Patricia Lockwood travels through the internet in this piece, first delivered as a lecture at the British Museum in February 2019.
Composer Nico Muhly writes about his primary goal: “to create a piece of art that is better than the same amount of silence.”
It’s been 10 years since the 2008 financial crisis and we’re still living with the fallout: financial institutions have seen few major regulatory changes, the poor and middle class have carried the burden of austerity measures and have responded with a sharp rise in populism, and life expectancy has stagnated.
In an epic seven-part piece, Andrew O’Hagan writes on the harrowing Grenfell Tower fire that took place in London, England on June 14th, 2017. Telling dozens of individual stories of survivors and victims of the catastrophe, his essay posits that shoddy renovations and a poorly managed fire response that urged residents to “stay put” and wait for rescue — a policy only rescinded until it was too late for residents on the upper floors to evacuate — cost 72 people their lives.
Between ambulance delays, an aging population and a lack of beds, emergency medical care in England is on the brink of collapse. Compounding the issues is the fact that the country’s National Health Service is trying to reform its entire structure, and so far the transition is not a smooth one.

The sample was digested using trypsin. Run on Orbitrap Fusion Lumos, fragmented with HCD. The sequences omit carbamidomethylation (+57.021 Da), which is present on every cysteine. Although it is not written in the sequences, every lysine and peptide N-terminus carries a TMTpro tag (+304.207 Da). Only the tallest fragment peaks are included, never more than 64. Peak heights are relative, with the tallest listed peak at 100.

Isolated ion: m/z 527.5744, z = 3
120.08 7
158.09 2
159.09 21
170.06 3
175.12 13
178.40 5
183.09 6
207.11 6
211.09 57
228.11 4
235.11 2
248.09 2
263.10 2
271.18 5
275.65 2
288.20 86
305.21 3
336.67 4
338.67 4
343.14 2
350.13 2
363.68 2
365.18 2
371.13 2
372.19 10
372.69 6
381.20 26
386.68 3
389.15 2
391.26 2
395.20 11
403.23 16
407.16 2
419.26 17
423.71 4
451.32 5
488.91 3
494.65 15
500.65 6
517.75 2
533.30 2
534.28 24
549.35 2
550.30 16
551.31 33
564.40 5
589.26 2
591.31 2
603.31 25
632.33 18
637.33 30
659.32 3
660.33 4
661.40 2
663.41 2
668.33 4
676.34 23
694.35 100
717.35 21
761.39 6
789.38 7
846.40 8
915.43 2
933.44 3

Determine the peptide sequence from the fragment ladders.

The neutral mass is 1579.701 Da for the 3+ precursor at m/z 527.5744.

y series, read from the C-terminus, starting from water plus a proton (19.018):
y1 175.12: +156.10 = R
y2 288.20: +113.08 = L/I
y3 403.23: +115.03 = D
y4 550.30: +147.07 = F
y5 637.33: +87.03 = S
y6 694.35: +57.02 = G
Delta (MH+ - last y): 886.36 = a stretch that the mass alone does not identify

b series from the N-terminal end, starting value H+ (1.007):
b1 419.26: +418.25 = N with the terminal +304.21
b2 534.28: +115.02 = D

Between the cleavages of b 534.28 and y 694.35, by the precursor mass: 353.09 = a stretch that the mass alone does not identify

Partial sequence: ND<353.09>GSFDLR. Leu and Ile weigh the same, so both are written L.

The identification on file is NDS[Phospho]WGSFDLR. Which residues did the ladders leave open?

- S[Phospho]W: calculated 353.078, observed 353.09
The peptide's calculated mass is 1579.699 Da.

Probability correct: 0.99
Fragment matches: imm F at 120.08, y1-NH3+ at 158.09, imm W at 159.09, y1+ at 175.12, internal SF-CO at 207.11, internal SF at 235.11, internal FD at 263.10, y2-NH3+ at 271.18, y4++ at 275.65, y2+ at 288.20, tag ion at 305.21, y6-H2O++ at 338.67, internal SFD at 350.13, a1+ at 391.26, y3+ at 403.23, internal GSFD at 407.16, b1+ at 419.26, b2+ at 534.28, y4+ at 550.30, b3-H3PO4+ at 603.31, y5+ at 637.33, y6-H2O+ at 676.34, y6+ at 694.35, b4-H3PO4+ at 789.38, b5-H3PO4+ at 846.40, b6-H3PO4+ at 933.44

Facebook is really in the surveillance business, and it uses our data to market us stuff. Mark Zuckerberg wants to make sure you don’t know this, because if you did, why would you still use Facebook?
“And now it feels, in the addiction and vertigo of the digital revolution, as if this ancient organism is wheezing, drawing its final breaths. We were never more than an extension of the geology of the Thames Valley.”
Mary Beard’s epic essay on women in power “from Medusa to Merkel” takes aim at representations of power throughout history, and how the definitions of authority, expertise, and knowledge have long excluded women.
With the rise of Trump’s authoritarianism and campaign against truth, people are rereading George Orwell. This review of two books about Orwell offers a sidelong view into Orwell’s work and the person behind it, in order to show that Orwell is more than a brand and symbol. He was person of strange habits, strong convictions, artistic vision and foul smells.